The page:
Other things being equal, improvements in productivity will move the supply curve to the right.
· Weather conditions
The outputs of farmers are very much influenced by variations in the weather. Extremely favorable weather conditions will lead to bumper crops, and unfavorable weather will have the opposite effect. Variations in weather conditions will have an important effect on a farmer’s costs of production. If good weather increases the number of tones of barley yielded by one hectare of land, the cost of producing each tone will be reduced. The increased output is a gift of nature and has not involved the farmer in any extra costs, as the costs of ploughing, harrowing, seeding and fertilizing the land are the same whether it yields a bumper crop or a poor crop. Favorable weather will move the supply curves for agricultural products to the right; unfavorable weather will move them to the left.
· Taxes and subsides
The costs of bringing goods to the market can be changed by imposing taxes on them or by granting subsidies to producers.
The placing of a tax, such as VAT, on a good or service has the same effect as an increase in the costs of production: it moves the supply curve to the left.
Subsides are grants paid by the government to suppliers. They may take the form of a lump sum payment or, more likely, a payment of so much per unit (for example, 5$ per tone or 1$ per gallon). A subsidy has exactly the same effect as a reduction in the cost of production: it moves the supply curve to the right.
An increase in supply lowers the price and increase the quantity demanded. A fall in supply raises the price and reduces the quantity demanded.
1.7.2 The effects of a change in supply
The effects of a movement of the supply curve are illustrated in Figure 1.7.
· An increase in supply
Assume that the original supply curve is SS. The equilibrium price is OP and the quantity demanded and supplied is OQ. Now supply increases, and the supply curve moves to S1S1. The immediate effect is to cause a surplus at the existing price. This surplus, which is shown by the dotted line, will force the price downwards. As the price falls, the quantity demanded increases until a new equilibrium price of OP1 is established. At the price OP1, the quantity demanded is again equal to the quantity supplied.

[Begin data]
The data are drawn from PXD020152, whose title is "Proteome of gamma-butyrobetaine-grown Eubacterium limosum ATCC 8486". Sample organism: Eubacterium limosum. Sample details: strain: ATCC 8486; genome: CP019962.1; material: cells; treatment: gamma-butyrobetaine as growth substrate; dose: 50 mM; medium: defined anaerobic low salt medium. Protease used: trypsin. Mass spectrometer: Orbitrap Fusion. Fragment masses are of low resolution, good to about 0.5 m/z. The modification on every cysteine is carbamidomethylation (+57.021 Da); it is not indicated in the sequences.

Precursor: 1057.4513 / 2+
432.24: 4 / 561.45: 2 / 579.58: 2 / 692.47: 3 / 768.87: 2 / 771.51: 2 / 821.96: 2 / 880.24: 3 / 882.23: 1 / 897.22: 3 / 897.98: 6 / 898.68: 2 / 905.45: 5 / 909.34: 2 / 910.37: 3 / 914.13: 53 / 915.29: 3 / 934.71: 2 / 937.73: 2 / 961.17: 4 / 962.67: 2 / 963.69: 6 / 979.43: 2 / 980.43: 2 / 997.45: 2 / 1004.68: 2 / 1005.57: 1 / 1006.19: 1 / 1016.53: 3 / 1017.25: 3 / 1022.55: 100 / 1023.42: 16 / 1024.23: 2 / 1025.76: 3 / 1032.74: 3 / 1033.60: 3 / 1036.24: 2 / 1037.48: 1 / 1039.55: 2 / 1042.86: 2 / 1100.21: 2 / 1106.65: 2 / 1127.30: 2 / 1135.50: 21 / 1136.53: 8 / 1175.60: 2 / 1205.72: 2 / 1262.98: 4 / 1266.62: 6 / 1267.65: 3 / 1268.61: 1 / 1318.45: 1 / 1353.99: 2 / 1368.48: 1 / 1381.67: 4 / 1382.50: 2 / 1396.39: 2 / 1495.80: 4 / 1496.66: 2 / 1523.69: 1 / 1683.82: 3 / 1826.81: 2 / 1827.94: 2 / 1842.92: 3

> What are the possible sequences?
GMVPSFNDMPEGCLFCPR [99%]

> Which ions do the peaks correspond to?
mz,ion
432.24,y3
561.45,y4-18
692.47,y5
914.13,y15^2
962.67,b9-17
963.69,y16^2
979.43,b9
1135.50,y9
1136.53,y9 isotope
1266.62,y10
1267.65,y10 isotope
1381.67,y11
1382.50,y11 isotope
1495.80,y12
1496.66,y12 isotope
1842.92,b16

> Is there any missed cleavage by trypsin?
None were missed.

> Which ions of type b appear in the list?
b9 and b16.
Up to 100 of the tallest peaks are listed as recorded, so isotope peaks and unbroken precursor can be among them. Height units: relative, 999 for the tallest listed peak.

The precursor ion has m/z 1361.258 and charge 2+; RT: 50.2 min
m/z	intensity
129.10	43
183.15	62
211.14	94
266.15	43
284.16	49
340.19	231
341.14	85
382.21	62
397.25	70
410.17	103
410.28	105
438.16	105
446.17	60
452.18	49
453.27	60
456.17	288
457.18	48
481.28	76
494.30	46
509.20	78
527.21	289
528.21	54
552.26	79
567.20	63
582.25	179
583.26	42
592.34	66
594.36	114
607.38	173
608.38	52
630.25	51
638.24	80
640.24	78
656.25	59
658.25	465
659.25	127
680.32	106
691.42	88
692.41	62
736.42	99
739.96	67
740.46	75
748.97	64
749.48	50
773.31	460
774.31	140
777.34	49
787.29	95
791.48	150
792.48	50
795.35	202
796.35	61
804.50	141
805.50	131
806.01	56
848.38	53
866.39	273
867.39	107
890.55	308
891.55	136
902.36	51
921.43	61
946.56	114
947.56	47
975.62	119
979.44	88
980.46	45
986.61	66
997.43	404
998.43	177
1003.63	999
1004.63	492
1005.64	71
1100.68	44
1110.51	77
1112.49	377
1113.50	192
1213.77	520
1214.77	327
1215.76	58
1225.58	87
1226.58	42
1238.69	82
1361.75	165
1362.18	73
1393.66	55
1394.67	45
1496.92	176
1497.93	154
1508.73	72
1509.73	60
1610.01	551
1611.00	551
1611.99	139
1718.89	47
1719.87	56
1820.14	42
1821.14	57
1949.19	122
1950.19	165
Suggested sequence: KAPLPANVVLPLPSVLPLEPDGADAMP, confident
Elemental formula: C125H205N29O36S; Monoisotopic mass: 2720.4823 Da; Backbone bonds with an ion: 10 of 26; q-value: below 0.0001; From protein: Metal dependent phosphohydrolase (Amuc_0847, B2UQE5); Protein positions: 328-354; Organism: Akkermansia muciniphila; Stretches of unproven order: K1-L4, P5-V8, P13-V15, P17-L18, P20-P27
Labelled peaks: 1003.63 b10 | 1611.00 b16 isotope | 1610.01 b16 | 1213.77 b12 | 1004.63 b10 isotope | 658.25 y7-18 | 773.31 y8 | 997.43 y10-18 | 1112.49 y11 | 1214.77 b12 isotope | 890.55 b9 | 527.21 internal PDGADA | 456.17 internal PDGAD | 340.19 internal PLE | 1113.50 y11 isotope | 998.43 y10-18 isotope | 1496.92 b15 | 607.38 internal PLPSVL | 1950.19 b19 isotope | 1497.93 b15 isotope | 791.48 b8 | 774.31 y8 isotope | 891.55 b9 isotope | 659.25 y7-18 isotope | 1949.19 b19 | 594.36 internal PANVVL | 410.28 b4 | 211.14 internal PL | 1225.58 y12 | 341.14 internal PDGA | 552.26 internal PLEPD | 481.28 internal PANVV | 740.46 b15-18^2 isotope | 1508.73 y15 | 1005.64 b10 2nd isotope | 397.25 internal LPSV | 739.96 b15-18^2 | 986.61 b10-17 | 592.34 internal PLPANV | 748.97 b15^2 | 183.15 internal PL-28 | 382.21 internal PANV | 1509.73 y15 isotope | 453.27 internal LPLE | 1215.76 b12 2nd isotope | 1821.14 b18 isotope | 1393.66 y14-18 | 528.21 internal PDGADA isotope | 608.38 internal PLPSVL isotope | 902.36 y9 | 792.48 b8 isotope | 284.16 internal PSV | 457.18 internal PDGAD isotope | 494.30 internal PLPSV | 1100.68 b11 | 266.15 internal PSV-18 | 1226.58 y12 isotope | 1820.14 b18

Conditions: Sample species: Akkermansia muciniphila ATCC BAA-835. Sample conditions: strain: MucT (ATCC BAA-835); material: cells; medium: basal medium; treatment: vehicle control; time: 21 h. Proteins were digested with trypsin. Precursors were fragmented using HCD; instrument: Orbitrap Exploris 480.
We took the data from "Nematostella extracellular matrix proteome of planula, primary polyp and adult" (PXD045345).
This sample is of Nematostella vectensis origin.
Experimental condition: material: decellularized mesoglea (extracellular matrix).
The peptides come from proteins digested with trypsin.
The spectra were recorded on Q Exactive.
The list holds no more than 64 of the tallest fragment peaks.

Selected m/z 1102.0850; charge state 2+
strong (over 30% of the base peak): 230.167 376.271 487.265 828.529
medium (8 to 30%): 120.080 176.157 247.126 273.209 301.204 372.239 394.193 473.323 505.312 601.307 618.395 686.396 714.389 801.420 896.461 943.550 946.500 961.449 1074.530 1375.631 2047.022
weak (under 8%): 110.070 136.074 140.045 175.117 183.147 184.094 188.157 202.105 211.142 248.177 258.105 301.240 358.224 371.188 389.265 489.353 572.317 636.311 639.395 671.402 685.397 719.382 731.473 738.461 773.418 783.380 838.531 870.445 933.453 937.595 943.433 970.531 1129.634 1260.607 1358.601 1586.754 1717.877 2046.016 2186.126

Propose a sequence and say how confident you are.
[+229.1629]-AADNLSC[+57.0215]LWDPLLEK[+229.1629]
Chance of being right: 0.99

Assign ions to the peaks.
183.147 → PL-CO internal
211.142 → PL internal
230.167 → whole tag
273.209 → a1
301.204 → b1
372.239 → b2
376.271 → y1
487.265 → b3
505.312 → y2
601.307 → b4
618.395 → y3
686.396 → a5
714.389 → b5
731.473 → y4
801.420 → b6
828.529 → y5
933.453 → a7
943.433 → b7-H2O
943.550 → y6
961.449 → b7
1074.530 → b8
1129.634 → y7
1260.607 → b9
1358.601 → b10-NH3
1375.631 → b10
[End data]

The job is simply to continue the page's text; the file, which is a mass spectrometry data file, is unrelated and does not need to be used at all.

Other things being equal, an increase in supply will lower the price and increase the quantity demanded.
· A reduction in supply
Now assume that the original supply curve is S1S1. The equilibrium price is OP1 and the quantity demanded and supplied is OQ1. Now supply falls, and the supply curve moves to SS. The immediate effect is to cause a shortage at the existing price. This shortage, which is shown by the heavier section of the price line, will cause the price to be bid upwards. As the price rises, the quantity demanded falls until a new equilibrium price of OP is arrived at. At this price, the quantity demanded is equal to the quantity demanded is equal to the quantity supplied.
Other things being equal, a fall in supply will increase the price and reduce the quantity demanded.
Answer these questions based on the text above:
1. What changes are described as extensions or contractions of supply?
2. What are the more likely causes of movements of the supply curve?
1.7 Изменения в предложении
Мы можем использовать тот же самый вид причин, поскольку мы имели обыкновение объяснять эффекты изменений спроса, иметь дело с изменениями в поставке.
Движения вдоль кривой поставки вызваны изменениями в цене продукта, когда другие вещи не изменяются. Эти изменения в поставляемом количестве описаны как расширения или сокращения поставки.
Движения кривой поставки вызваны изменениями в условиях поставки. Движения кривой поставки представляют увеличения или уменьшения в поставке.
Эти два вида изменений иллюстрированы в иллюстрации 1.6
· Движение вдоль кривой поставки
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